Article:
5. The logistics of requiring a perpetrator to make up for the damage done to a victim would be pretty complex, especially over time. How, for e.g., could someone who’s blinded another provide “restitution,” buy a seeing-eye dog? Lead the blind victim around for the rest of his life, and provide vivid descriptions of everything he sees?
    Simply blinding the perpetrator would be so much quicker and easier.

  6. What is sorely lacking is restitution. If you cut off my hand what good is it to me to have your hand cut off? Wouldn’t I be much better served if you were required to use your hand to benefit me by working to provide for me now that I am not able to?

  7. I’m sure most of the other lawyers on here know this already, but:

    People today think of the idea of an eye for an eye as barbarous, but it was originally a measure of restraint and justice — stopping the homicidal impulse to kill someone who blinded an eye (or paralyzed you), and ensuring the punishment fit the crime.

    Here, the defendant “paralyz[ed] a man with a cleaver” and was released after 7 months. If that’s true, that is a horrible miscarriage of justice and gives me great sympathy for the victim and his family who are looking for the defendant to be appropriately punished.

    I’d much rather see a robust criminal justice system with appropriate safeguards, but in the absence of that, if the availability of this type of eye-for-an-eye punishment will keep the family of the victim from simply murdering the defendant, I think the rule lives up to its original intent.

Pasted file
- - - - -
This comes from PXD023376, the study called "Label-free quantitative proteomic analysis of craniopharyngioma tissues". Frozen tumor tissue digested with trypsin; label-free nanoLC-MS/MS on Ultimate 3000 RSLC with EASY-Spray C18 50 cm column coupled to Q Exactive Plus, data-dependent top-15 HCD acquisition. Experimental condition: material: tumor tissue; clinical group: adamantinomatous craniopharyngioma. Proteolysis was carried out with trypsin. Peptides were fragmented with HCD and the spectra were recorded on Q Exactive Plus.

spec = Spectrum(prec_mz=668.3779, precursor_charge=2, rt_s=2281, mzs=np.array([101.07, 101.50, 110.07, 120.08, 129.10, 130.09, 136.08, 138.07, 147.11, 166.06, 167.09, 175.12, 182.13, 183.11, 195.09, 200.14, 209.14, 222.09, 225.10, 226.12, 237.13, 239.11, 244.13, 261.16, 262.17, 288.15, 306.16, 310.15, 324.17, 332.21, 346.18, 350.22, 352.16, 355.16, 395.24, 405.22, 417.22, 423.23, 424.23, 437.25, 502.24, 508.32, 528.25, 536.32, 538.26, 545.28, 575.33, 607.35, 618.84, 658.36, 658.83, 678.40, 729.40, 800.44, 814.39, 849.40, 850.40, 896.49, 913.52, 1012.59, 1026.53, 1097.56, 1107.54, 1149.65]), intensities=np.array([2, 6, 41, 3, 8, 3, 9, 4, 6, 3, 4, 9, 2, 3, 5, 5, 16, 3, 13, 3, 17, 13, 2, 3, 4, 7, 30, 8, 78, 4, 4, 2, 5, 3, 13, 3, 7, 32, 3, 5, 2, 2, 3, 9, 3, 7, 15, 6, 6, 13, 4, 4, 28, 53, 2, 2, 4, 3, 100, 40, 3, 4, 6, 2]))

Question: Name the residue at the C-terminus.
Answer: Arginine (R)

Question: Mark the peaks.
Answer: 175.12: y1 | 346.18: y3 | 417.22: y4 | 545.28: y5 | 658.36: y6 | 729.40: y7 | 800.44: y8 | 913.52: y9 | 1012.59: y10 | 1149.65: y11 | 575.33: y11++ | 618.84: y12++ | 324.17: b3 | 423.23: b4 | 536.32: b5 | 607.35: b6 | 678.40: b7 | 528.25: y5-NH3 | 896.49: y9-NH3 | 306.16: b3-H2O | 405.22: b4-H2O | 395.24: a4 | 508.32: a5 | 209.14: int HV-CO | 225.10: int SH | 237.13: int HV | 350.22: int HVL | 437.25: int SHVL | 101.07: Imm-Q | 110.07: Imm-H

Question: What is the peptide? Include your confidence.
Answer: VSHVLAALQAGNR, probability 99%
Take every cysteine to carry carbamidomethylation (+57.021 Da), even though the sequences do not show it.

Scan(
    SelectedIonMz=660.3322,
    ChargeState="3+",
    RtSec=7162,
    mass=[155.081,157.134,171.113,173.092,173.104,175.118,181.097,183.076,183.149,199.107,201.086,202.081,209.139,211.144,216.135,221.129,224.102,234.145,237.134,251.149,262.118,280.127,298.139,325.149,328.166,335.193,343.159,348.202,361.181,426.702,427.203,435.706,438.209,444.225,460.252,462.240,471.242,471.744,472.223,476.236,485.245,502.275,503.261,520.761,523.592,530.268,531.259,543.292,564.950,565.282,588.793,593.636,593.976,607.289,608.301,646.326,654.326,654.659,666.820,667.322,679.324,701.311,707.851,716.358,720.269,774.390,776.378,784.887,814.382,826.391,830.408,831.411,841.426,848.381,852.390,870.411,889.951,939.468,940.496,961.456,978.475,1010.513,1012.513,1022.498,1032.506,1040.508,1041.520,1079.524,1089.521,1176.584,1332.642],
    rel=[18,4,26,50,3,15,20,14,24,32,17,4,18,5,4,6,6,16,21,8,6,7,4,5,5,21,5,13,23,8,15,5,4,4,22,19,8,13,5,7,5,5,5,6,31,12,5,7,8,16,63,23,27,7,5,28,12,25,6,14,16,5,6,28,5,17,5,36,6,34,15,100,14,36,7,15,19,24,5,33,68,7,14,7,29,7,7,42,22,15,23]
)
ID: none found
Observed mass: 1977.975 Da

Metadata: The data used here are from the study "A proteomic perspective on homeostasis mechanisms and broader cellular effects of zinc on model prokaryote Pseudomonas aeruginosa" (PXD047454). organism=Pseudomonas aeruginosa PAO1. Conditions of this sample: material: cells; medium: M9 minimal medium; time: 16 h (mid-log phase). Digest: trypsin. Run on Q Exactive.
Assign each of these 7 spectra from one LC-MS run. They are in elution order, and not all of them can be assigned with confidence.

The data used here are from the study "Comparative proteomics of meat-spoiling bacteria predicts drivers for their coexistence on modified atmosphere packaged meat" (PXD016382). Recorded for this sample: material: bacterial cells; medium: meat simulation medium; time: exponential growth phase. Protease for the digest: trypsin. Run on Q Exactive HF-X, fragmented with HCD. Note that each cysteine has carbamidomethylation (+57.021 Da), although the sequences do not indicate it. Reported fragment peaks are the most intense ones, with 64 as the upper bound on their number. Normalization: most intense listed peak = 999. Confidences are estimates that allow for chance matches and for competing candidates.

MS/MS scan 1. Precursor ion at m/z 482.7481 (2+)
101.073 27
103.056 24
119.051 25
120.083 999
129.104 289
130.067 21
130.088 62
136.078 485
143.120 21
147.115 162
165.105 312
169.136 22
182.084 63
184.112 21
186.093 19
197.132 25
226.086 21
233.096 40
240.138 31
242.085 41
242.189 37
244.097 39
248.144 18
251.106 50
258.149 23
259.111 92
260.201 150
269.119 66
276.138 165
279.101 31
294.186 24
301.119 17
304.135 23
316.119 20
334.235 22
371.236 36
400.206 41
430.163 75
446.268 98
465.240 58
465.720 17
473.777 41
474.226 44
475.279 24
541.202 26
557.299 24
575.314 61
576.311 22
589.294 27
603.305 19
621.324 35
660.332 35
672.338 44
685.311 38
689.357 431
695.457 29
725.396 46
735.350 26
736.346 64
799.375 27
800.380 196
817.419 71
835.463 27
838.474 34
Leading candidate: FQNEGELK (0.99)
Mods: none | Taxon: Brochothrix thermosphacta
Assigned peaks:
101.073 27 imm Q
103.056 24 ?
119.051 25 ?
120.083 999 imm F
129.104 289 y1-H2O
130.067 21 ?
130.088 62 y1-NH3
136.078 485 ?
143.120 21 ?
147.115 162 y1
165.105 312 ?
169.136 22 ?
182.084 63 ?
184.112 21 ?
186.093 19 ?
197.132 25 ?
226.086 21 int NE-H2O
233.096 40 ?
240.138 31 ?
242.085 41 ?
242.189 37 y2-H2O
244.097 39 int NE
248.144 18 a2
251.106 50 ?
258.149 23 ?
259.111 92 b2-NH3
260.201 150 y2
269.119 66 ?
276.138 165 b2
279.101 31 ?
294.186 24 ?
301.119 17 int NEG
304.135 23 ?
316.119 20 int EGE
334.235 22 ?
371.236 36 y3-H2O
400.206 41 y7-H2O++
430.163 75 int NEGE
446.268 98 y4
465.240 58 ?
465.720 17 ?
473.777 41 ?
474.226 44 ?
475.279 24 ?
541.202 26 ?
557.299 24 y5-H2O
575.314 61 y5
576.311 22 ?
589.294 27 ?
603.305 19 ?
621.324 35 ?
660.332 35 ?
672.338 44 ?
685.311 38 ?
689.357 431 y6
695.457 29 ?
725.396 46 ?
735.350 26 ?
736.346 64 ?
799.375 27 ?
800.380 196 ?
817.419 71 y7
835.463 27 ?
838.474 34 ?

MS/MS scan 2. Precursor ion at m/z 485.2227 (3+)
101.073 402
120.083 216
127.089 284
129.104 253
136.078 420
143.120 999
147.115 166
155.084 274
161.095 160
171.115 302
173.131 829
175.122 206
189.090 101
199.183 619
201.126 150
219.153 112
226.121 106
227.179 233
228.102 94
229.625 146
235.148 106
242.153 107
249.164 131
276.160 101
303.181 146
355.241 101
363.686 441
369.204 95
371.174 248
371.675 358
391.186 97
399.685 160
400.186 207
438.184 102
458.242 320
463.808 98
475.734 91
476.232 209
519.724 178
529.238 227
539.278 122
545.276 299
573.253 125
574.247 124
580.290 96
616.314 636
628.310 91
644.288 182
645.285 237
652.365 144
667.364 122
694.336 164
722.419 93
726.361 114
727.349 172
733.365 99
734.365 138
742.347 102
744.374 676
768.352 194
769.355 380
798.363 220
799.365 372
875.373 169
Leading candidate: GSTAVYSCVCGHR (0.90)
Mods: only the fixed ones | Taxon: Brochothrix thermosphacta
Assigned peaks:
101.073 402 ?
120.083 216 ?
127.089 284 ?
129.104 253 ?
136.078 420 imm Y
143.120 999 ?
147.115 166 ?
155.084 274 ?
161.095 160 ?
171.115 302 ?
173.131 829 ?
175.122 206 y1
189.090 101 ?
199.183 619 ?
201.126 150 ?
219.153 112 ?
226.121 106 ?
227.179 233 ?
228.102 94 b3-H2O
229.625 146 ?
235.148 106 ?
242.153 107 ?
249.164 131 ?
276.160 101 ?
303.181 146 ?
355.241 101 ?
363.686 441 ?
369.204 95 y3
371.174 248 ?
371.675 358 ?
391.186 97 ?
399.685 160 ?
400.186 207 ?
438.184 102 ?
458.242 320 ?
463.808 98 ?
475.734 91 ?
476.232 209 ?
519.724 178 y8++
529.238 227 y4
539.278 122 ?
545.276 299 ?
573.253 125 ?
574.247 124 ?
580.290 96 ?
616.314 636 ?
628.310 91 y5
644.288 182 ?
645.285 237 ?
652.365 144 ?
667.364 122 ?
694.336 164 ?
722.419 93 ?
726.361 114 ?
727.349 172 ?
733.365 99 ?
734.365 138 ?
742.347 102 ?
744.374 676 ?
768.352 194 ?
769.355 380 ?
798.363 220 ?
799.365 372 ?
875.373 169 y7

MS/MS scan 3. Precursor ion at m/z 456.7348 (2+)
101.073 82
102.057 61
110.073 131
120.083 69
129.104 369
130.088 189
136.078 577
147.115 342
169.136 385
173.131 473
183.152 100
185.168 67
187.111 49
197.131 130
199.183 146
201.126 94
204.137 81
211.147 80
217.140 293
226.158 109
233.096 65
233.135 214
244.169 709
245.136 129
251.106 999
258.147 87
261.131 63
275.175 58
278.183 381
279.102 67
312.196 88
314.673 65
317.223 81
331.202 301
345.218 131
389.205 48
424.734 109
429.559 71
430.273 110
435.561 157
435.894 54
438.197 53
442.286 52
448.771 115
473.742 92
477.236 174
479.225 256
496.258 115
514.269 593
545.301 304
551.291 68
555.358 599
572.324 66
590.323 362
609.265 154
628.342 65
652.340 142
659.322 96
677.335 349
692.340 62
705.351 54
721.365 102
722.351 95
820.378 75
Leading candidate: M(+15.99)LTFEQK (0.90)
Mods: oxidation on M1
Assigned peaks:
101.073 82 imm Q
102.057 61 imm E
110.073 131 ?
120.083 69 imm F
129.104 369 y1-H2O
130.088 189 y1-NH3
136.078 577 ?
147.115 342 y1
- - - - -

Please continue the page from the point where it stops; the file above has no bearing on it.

8. amati1684 1, August 20, 2010 at 12:58 pm

    Barbarity aside, the first thing I thought was how could medical personnel agree to carry out such a sentence?


    I was at a wedding a few years ago that was also attended by the doctor who then administered the lethal injections for the Illinois prison system. My point is that we do something similar here. Societies and individuals find ways to convince themselves that it’s acceptable.

    Have any doctors been stripped of their licenses for participating in US torture of prisoners?

  9. If people aren’t aware women did not get the right to vote until 1918. Excuse me that is white women. All others had the right to, now whether they were able to exercise that right is a difference. So don’t be so righteous about what you think Jefferson did or did not think. He also advocated owning slaves, freeing them only upon his death. FYI he died with an STD.

  10. Barbarity aside, the first thing I thought was how could medical personnel agree to carry out such a sentence? Does it not violate every medical ethic there is? (And yes, the the same question applies to American physicians who were present during CIA torture sessions; yet another glaring investigative failure of the Obama administration). Who knows what threats could meet the doctors and nurses who would dare to raise objections; on the other hand, they might just scrub up and get to it.

    I thought public stonings and amputations were the extreme borders of Sharia law. This latest case is truly stunning.

  11. What’s the point of quoting Jefferson or our Constitution when talking about Saudi Arabia? Theirs is a very different culture: Sharia law, women not allowed to drive, have barely any citizenship rights, the only country on the planet named for a single family, which rules with an iron hand, etc.
    Thousands of American soldiers have died defending Saudi Arabia, and the only reason we pay them any attention is because of our insatiable thirst for oil.

  12. Im sorry but I have to say as screwed up as most religions are…this goes beyond the pale…shit Im just speachless.

  13. Exactly Buddha. We agree but for differing reasoning and results. No clerical involvement in secular events or vice a versa. Period.

  14. AY,

    I’m going to have to disagree about Jefferson. I think this sort of theocratic barbaric nonsense is something he would have resoundingly condemned. Think about his arguments for separation of church and state and you’ll see this kind of behavior is part and parcel of why he wanted separation. It wasn’t just to protect religious practice from the state, but to protect the citizens from theocratic oppression under the color of state authority.